Postprint version. Published in Journal of Econometrics, Volume 133, July 1, 2006, pages 273-305.
NOTE: At the time of publication, the author Garland Durham was not yet affiliated with Cal Poly.
The definitive version is available at https://doi.org/10.1016/j.jeconom.2005.03.016.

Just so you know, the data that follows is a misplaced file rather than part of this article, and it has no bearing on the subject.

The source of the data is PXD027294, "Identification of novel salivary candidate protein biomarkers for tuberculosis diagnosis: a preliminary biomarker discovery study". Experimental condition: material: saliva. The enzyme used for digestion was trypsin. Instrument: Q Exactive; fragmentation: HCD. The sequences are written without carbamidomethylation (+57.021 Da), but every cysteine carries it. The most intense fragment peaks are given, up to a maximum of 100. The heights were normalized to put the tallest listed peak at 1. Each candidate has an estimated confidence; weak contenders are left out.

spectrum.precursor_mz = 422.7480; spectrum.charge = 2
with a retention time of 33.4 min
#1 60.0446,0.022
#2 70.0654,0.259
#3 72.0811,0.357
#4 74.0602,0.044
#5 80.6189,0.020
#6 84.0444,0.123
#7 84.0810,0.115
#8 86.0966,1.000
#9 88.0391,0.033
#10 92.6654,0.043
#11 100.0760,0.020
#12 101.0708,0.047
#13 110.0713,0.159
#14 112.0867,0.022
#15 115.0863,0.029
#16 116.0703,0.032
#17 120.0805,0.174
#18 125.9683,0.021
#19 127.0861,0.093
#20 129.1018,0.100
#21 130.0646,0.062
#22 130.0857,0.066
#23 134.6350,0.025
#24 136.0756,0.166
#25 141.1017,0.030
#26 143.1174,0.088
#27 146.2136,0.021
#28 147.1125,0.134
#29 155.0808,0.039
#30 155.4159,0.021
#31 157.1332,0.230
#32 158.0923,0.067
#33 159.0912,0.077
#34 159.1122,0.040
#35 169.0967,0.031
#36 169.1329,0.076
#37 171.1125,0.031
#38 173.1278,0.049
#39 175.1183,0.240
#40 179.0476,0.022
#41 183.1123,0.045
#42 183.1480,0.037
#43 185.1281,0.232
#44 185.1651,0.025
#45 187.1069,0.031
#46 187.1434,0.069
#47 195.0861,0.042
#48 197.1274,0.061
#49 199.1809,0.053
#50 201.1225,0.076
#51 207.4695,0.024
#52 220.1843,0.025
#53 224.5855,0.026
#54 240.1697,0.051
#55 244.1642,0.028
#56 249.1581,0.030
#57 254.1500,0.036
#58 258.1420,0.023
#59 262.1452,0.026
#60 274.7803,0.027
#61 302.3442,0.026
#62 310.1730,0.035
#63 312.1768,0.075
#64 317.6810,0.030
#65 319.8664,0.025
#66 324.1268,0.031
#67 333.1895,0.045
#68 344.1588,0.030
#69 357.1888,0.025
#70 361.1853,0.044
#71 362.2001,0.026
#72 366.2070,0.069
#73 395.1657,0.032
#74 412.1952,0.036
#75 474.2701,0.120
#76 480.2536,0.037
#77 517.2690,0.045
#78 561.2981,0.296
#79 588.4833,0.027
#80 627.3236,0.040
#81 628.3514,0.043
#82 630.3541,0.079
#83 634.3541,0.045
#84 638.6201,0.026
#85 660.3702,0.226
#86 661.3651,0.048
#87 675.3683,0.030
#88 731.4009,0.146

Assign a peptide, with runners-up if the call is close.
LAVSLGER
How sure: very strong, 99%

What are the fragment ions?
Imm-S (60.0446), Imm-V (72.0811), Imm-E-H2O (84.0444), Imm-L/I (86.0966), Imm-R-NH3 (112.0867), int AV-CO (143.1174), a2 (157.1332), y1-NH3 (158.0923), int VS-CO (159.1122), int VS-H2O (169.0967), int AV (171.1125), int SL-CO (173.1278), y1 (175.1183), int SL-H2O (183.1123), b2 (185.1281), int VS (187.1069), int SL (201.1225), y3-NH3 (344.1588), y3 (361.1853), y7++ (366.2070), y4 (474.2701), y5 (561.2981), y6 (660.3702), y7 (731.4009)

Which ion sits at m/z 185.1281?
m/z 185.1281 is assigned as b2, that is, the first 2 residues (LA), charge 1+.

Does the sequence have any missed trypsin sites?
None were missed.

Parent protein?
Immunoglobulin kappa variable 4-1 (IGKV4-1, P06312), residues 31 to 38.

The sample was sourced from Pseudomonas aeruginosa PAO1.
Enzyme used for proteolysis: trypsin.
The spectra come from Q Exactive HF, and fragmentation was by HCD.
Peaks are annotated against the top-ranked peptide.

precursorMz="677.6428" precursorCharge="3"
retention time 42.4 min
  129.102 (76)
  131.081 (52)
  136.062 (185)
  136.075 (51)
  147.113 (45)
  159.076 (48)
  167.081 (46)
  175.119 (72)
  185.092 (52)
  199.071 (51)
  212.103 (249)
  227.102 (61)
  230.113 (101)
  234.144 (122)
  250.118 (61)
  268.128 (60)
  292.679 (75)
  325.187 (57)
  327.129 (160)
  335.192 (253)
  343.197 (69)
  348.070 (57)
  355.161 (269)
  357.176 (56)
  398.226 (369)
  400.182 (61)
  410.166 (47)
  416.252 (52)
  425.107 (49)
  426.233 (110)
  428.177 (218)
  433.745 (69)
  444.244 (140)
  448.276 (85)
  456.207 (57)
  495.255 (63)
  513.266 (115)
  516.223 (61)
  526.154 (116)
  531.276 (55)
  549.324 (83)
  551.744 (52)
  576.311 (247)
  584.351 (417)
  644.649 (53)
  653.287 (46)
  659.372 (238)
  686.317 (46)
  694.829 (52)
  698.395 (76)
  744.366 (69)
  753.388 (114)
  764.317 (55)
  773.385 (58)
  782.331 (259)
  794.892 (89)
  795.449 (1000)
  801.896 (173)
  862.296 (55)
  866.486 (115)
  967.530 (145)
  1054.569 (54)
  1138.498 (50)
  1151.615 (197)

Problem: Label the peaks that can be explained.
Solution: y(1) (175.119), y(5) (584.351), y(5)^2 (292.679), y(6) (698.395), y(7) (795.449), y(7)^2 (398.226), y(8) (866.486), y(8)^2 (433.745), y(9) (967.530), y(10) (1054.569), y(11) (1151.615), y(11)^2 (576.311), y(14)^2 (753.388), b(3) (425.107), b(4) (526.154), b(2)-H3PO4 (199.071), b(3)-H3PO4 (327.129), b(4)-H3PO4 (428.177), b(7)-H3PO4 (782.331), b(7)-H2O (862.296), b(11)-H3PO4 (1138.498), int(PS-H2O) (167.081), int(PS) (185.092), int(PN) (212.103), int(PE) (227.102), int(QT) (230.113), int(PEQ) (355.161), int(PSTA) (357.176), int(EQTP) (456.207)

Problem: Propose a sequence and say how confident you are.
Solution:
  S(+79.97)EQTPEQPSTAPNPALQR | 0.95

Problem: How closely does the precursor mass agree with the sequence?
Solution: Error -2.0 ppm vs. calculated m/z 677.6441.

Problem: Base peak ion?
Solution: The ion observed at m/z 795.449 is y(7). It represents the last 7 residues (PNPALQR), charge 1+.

One- and two-factor stochastic volatility models are assessed over three sets of stock returns data: S&P 500, DJIA, and Nasdaq. Estimation is done by simulated maximum likelihood using techniques that are computationally efficient, robust, straightforward to implement, and easy to adapt to different models. The models are evaluated using standard, easily interpretable time-series tools. The results are broadly similar across the three data sets. The tests provide no evidence that even the simple single-factor models are unable to capture the dynamics of volatility adequately; the problem is to get the shape of the conditional returns distribution right. None of the models come close to matching the tails of this distribution. Including a second factor provides only a relatively small improvement over the single-factor models. Fitting this aspect of the data is important for option pricing and risk management.